‘Then, after winding down a dark, unpromising country lane, suddenly it was before you. A glittering one-night fantasy world constructed for your pleasure.’ Sheryl Garratt, Adventures In Wonderland.
You’d struggle to tell the difference between a photo of a wide-eyed Manchester student in 2019 and a 90s hardcore raver, were it not for the grainy photograph quality and distinct lack of non-biodegradable glitter. Subcultures, like fashion trends, are bound together by a visual language, a coded aesthetic that communicates to others within the same scene that you too are part of that ideology, that tribe.
Sweet Harmony: Rave | Today is a groundbreaking immersive retrospective exhibition curated by the Saatchi Gallery. Headlining the experience are artists and photographers, devoted to capturing and presenting a revolutionary ethnographic field report on rave culture through the voices and lenses of those who experienced it. The exhibition, which opened its doors on 12 July 2019, recaptures the landscapes that emerged from the acid house scene and narrates the ascendancy of rave culture with the youth of today.
‘We used to travel really early, it was incredible because you’d get so excited, and you really didn’t know who you were looking for. You never knew anything. All you had was this phone number. You’d hit the service station, and there would be all of these young people hanging around, and you’d be like, “is it on? Is the rave on?”’ Lee Garrick talking to Sheryl Garratt.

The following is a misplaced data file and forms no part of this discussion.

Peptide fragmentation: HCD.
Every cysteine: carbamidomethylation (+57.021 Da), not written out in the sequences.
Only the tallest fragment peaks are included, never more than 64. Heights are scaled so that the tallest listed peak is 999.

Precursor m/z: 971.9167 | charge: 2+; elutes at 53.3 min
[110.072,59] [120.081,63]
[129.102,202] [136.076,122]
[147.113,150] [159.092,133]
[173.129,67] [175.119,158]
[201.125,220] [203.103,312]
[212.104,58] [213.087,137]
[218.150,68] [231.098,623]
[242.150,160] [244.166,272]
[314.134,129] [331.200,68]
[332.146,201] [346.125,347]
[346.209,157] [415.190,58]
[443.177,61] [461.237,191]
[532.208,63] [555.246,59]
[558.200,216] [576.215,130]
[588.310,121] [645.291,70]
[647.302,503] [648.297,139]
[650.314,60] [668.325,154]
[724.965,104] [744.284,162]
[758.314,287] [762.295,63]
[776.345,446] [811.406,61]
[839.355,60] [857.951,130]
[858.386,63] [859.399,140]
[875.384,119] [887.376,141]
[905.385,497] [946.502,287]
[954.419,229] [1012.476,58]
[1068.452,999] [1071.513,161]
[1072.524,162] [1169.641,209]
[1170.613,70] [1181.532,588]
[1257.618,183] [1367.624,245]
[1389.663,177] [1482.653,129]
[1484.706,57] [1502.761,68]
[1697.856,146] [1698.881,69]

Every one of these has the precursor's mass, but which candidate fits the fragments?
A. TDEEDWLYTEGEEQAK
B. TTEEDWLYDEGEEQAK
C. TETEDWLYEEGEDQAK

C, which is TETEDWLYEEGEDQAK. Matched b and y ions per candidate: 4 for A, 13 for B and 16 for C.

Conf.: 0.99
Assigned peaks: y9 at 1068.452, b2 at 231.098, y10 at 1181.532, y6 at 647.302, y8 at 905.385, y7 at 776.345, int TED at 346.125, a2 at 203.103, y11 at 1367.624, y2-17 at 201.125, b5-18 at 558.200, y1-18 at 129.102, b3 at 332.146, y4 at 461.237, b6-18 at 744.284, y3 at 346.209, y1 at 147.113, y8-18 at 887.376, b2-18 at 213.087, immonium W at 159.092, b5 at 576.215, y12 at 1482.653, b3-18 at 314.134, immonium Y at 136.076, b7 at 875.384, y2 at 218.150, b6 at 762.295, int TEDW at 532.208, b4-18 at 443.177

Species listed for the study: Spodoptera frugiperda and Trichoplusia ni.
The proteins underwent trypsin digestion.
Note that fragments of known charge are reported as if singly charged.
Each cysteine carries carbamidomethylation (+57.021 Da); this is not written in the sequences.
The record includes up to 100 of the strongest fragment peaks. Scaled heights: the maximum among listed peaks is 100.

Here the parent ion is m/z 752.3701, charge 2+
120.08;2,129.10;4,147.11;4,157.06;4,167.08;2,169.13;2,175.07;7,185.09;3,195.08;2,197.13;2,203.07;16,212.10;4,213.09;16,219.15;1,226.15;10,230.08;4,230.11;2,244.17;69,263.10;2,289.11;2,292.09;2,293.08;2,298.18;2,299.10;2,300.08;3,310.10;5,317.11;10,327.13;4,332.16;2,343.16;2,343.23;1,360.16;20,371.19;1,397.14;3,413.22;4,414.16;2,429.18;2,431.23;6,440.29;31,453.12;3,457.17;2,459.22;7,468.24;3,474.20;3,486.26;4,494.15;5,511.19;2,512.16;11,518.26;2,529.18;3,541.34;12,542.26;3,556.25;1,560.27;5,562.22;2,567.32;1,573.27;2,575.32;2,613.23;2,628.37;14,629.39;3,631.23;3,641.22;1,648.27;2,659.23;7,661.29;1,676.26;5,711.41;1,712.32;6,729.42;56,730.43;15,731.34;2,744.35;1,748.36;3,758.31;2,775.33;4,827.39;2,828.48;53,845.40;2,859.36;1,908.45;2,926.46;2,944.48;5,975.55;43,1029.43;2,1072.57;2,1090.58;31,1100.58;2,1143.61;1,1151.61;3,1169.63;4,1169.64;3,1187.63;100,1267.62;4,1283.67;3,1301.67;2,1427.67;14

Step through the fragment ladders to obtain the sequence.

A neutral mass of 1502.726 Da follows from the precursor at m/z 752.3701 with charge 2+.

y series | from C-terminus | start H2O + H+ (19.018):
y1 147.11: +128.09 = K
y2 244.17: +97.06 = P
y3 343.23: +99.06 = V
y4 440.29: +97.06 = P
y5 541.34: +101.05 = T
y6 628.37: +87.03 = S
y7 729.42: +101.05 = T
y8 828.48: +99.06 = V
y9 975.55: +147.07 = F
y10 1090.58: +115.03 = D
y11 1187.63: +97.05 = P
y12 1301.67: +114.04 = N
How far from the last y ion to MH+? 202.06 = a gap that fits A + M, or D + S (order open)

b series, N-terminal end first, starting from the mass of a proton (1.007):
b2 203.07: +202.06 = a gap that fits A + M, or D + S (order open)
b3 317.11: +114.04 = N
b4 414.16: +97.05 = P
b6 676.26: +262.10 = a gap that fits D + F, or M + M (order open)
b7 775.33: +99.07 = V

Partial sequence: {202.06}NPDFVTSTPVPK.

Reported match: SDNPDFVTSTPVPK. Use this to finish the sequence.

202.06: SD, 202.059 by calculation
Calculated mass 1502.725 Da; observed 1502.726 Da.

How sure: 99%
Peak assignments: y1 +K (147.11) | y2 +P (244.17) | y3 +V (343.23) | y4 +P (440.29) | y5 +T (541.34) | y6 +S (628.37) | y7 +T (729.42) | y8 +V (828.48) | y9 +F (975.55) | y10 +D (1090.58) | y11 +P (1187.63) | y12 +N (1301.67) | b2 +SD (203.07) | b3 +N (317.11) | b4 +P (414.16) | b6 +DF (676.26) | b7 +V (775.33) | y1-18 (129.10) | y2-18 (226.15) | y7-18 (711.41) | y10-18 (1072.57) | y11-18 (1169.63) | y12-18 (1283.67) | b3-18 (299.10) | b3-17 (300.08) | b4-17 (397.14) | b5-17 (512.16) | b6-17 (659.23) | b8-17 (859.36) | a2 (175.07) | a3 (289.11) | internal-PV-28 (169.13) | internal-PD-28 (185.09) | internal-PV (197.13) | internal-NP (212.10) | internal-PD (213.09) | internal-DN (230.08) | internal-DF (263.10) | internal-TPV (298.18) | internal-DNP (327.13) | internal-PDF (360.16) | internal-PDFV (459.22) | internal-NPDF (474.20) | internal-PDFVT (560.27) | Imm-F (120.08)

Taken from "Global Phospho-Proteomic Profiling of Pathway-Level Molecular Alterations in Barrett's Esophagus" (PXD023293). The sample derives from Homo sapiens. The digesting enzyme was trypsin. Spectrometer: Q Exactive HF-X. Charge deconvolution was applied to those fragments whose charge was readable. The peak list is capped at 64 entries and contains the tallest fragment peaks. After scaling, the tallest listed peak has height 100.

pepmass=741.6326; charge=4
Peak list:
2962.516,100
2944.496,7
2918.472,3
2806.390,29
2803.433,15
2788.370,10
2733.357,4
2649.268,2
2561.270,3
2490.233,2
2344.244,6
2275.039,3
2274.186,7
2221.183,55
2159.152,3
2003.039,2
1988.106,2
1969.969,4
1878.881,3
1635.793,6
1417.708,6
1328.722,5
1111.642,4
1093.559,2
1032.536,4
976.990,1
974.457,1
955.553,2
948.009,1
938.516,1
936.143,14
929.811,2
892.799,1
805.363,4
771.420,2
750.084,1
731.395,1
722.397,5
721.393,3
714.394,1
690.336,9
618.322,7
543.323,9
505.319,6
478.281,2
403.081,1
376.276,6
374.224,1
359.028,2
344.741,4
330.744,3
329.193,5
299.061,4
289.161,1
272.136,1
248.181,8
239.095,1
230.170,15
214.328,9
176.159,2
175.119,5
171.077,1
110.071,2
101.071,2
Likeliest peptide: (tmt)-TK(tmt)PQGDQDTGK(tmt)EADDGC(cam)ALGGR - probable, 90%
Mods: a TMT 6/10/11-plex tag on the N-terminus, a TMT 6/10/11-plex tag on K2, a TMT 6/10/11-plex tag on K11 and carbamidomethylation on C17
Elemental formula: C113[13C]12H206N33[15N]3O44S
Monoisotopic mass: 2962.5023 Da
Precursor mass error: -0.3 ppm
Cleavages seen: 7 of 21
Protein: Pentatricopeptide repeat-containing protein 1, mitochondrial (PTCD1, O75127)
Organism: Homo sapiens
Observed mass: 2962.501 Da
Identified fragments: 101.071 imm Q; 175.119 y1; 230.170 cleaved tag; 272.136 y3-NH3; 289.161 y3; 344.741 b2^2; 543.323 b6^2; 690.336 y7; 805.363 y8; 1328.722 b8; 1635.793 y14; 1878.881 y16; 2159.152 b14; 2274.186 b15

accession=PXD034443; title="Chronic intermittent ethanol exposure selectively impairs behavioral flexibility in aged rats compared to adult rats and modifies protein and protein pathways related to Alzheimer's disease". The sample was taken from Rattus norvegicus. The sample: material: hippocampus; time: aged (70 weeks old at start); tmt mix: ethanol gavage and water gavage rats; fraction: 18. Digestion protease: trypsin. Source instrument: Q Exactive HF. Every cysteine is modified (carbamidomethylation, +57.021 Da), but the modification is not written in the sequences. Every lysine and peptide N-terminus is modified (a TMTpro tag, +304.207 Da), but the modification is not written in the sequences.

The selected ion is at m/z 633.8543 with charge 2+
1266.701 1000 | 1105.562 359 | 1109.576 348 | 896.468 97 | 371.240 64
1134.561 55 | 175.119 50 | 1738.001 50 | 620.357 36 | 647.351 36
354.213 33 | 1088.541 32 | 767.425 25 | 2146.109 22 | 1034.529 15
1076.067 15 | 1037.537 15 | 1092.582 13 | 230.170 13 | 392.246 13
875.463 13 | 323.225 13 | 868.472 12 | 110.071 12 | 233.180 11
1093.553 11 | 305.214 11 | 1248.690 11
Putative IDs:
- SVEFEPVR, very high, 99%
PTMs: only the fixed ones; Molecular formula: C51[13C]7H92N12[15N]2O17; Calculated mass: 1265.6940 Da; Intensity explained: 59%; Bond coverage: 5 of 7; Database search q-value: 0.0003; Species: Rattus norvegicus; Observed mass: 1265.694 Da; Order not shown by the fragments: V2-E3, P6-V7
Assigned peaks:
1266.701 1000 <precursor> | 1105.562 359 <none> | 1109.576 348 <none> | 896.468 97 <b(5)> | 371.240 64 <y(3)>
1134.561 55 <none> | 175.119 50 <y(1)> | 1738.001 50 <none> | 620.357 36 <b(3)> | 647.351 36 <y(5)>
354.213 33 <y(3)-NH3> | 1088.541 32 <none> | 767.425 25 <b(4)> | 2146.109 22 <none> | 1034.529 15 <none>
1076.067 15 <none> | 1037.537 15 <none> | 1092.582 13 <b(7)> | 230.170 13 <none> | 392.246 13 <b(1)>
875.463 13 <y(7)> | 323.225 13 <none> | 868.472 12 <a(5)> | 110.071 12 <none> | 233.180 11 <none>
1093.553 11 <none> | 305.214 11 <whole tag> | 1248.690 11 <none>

The exhibition features a multitude of multimedia room installations, experiential spaces and audio-visual pieces seeking to challenge conventional forms of interaction with art, curated by some of the rave movements’ most prolific and authentic visual commentators. ‘Getting to the Rave’ was one such experiential room. It is the first installation you come across, a room plunged in darkness apart from a fake petrol pump aglow with neon lights. It has numbers for rave hotlines scrawled up its side and flyers on the ground. Sheryl Garratt writes in Adventures In Wonderland, ‘Garages and service stations were bustling, with rainbow-coloured clubbers grinning at each other from open car windows, swapping news and clues. “Where are you from?” “Where’s that?” “Heard anything?” “What are you on?”’ As you look closer you can’t help but notice the price of petrol at £0.38 per litre which, I have to say, was the most shocking thing in the entire exhibition.